The conventional workplace environment may be eliminated in the future, writes Louise Kehoe. She says online collaboration will free employees from the confines of the office and allow them to access a global, 24-hour workplace comprising not only co-workers in the same building, but teams of workers from clients and partner companies. Already, new technologies are emerging to facilitate this type of work, including a virtual workspace product from eRoom. ERoom lets users draw insights from past projects and lets teams of remote workers collaborate in real-time. Other cutting-edge collaboration tools are software such as Lotus' Quickplace and Microsoft's Digital Dashboard. Bob Luchetti, an architect specializing in workplace design, says, "The office will be an enabling environment rather than a perk. Workplaces will be less status-driven, more open and flexible, designed to suit the activities of a group at any given time." Kehoe continues this thought by predicting that workers' aims and attitudes will change in response to new environments. Because workers will not see each other in person, there will be less social inhibitions, which could potentially lead to conflict. She adds that these types of fundamental changes to the workplace are in themselves barriers to any such revolution. However, Kehoe also says cost savings from new techniques will eventually lead corporate executives in this direction.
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  • "Napster Is Just One Battle in the War for Control of Digital Content"
    SiliconValley.com (02/13/01); Gillmor, Dan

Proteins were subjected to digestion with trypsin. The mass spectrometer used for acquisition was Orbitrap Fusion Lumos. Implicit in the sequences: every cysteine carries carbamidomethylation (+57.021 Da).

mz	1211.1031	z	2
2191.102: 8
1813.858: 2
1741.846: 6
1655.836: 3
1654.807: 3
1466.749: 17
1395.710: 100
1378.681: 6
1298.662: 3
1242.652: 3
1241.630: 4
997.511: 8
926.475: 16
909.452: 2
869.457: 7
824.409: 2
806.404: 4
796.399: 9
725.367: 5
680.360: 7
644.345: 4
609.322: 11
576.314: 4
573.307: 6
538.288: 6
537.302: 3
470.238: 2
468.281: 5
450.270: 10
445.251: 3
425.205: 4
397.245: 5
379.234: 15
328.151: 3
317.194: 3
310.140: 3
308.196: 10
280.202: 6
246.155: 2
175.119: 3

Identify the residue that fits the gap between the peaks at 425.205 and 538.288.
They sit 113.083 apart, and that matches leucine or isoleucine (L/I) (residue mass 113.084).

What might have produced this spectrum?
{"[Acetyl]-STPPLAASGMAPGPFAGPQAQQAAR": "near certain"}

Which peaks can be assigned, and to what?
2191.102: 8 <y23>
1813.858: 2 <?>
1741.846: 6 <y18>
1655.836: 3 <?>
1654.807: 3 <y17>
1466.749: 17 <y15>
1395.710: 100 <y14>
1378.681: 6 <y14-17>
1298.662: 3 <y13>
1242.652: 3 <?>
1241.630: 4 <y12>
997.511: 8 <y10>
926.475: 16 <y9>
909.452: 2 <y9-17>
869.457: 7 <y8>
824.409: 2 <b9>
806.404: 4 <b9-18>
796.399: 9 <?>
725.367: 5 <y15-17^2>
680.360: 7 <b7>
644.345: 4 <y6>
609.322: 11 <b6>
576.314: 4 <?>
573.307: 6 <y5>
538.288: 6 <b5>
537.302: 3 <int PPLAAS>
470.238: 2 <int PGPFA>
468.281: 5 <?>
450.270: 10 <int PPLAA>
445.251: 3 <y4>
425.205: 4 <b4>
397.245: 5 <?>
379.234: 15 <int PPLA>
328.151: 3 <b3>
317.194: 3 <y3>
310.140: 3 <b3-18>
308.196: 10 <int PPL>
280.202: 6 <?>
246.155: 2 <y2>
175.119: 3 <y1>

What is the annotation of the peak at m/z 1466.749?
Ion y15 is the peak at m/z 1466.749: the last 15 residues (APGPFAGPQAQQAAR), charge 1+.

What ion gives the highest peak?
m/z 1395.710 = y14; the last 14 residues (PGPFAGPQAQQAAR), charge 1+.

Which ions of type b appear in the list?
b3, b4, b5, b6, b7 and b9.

Although Monday's ruling by a panel of federal appeals judges in San Francisco did not shut down Napster completely, the popular music file-sharing service's days may be numbered, writes Dan Gillmor. Gillmor cannot foresee the site succeeding with a fee-based model backed by its partner Bertelsmann, even if the other recording companies were to settle with it. However, Gillmor does not support the use of Napster for stealing and points out that officials at the company clearly knew many of its users saw the site as vehicle for piracy. In a broader sense, though, Gillmor is disturbed by how Monday's decision will affect consumers' rights in relation to the power of entertainment firms. Although a series of decisions in the past--for example, letting consumers tape movies for future viewing--supported consumer rights, recent court decisions and bills in Congress have restricted those rights when digital media is involved. In the future, Gillmor sees most media--music, movies, even books--being available on the Internet on a pay-per-view basis. Gillmor wonders how the record companies and other content owners will enforce their copyrights now that Napster users are likely to move to peer-to-peer networks, which are difficult to monitor, as they do not rely on a central server or database to facilitate the sharing of files. Furthermore, Gillmor questions whether businesses that are counting on the legitimate uses of peer-to-peer computing will allow content owners to go after such networks without some kind of check. Gillmor notes the reaction of Stanford University law professor Larry Lessig, who says Monday's ruling will make the recording companies the "bad guys." Noting the history of the record companies and other entertainment firms in similar situations, Gillmor does not think content owners mind for one second being called the bad guys.